Urgent Steps Needed: Bolstering Measures to Combat Naegleria Fowleri Infection in Pakistan
Naegleria fowleri, also known as “brain-eating amoeba”, is a free-living thermophilic and ubiquitous amoeba that can survive in soil, water, or the host, which can be the human central nervous system. Once N. fowleri enters the body, it travels to the brain causing Primary Amoebic Meningoencephalitis (PAM), which is a rare disease, but extremely fatal, having a mortality rate of 98%.1 The recent emergence of cases of PAM in Karachi, involving 3 deaths over a span of one week demands immediate attention on prevention of further infections. The three deaths reported were of a 32-year-old woman who died on May 24, 2023, followed by the death of a 45-year-old man on May 26, 2023, and a 19-year-old boy on May 28, 2023.2 N fowleri thrives at 27-37°C, so these infections dominate in the summer months.1 Their natural habitats include hot springs, ponds, rivers, and freshwater lakes, but they have also been identified in untreated swimming pools, drinking water distribution systems, and hospitals. The main mode of transmission is found to be through water entering the nose while performing activities in untreated water bodies, especially swimming pools. Therefore, the primary preventive measure to be incorporated is the chlorination of pools, water parks, and domestic water supplies as N. fowleri is highly susceptive to chlorine. Also, recreational activities in lakes, rivers, or ponds should be avoided, or alternatively, nose plugs may be used to prevent water from entering the nose.3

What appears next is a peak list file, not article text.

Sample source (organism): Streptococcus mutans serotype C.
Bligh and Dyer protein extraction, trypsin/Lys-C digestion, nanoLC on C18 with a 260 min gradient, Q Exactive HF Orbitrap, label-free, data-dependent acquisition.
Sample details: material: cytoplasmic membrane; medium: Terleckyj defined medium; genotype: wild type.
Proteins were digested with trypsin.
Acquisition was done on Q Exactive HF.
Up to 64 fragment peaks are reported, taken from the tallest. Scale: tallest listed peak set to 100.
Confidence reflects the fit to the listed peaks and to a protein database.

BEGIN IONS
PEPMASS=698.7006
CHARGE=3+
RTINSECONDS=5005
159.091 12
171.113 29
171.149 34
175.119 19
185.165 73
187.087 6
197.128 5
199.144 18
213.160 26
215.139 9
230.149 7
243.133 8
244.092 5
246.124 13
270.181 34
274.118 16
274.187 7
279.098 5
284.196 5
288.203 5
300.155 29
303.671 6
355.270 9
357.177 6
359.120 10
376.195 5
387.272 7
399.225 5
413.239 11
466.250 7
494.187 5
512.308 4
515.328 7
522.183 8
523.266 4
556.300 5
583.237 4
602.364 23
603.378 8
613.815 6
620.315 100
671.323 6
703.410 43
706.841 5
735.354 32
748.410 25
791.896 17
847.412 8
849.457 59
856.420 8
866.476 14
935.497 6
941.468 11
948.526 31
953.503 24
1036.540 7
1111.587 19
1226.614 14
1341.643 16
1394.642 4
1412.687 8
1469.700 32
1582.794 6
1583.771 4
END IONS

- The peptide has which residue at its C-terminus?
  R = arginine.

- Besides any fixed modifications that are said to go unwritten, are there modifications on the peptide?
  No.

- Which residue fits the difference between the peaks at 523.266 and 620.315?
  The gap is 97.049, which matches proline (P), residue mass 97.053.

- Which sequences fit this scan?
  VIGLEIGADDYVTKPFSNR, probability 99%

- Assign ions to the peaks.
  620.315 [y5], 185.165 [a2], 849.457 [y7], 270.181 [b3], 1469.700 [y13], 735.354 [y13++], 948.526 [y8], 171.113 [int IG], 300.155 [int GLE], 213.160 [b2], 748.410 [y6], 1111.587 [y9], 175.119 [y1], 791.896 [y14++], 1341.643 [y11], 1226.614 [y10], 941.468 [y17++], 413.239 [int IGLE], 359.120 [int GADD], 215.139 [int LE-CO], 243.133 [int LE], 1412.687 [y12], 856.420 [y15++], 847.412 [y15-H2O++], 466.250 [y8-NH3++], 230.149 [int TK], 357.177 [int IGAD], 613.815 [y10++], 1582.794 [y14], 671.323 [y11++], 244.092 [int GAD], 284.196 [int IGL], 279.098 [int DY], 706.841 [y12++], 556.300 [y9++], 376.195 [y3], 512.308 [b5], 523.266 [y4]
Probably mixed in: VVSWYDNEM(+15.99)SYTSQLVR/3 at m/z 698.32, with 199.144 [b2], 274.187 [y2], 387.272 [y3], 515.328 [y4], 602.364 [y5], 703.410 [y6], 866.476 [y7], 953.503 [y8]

Of all the previously reported cases in Pakistan, only two individuals had a history of recreational water activity, inferring that most cases have been due to the presence of N. fowleri in the domestic water supply and infection largely results from ablution.4 This demands an urgent need for additional investigations of domestic water supply, including drinking water supply, and implementation of precautionary regulatory actions in the prevention of PAM infection.5
To relay the preventive measures to the general public, it is essential to carry out awareness campaigns in educational institutions, religious gatherings, local government buildings, and hospitals, and also through news broadcasters and social media. In this way, every individual can be made aware of the severity of this infection and they can take adequate precautionary measures to protect themselves from PAM. Moreover, the government and higher authorities should ensure that domestic water supplies as well as water present in swimming pools and other aquatic facilities is regularly screened, chlorinated and temperature regulated to prevent N. fowleri colonization. In addition to this, medical professionals and healthcare providers should be equipped with updated training and guidance on how to diagnose and manage Naegleria infections.
Keeping in view the high mortality rates and unavailability of treatment for PAM, prompt implementation of preventive measures is the only way to combat the deadly disease.